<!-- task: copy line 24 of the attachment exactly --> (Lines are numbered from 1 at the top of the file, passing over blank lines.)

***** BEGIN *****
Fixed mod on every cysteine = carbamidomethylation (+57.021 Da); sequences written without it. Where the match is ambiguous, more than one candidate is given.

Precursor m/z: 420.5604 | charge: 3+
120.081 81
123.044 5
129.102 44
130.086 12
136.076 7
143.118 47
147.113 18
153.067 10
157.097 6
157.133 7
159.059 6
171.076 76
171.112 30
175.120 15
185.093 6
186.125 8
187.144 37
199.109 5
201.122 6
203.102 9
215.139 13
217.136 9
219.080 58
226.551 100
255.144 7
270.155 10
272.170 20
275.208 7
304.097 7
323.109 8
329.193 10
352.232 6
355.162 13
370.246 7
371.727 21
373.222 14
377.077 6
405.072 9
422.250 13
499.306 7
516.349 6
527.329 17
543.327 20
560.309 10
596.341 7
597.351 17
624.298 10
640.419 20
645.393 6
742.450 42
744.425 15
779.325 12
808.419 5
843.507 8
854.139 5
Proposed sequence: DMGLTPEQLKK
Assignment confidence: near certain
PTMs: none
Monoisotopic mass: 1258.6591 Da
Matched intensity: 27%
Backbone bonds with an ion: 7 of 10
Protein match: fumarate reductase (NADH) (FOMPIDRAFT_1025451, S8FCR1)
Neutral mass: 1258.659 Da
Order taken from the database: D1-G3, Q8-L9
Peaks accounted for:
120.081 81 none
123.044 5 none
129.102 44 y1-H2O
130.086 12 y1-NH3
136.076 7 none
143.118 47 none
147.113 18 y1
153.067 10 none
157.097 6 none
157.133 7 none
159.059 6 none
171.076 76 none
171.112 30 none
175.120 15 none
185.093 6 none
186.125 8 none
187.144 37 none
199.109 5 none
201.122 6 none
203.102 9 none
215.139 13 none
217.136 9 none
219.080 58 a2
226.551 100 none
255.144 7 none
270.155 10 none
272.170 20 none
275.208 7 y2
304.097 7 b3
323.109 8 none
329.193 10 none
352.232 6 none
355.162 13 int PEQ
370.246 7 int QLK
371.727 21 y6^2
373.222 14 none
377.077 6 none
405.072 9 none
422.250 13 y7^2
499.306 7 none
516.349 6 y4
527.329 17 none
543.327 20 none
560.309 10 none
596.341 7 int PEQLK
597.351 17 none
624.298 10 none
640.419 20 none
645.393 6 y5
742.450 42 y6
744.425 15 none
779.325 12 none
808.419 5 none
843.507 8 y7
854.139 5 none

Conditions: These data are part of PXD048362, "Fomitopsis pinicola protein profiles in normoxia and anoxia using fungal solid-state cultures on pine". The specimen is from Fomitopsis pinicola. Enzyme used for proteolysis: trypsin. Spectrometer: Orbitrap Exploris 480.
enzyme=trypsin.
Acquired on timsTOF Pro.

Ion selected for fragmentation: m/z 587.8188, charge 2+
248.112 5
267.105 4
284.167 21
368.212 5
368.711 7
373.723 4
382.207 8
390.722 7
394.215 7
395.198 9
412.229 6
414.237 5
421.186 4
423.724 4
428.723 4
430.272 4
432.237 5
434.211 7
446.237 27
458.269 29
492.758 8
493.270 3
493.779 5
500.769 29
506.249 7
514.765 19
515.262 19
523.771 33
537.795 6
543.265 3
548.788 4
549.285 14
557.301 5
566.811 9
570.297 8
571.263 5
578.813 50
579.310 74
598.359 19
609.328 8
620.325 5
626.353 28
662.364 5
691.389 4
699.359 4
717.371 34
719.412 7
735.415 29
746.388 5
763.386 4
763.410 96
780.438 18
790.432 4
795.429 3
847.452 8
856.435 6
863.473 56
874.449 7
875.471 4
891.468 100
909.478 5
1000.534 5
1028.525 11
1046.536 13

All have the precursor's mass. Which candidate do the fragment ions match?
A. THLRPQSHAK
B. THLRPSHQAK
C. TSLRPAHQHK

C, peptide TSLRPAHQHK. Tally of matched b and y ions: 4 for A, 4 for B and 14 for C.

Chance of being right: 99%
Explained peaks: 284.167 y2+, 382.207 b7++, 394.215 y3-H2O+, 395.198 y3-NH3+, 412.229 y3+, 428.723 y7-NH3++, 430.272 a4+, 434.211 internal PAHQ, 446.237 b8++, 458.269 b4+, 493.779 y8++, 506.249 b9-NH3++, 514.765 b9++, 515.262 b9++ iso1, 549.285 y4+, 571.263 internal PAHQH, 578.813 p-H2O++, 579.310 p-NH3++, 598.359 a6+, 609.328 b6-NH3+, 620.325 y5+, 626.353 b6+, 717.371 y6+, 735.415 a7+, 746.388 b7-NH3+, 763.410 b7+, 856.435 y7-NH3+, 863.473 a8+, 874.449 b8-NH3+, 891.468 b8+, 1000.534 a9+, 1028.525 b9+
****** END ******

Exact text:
217.136 9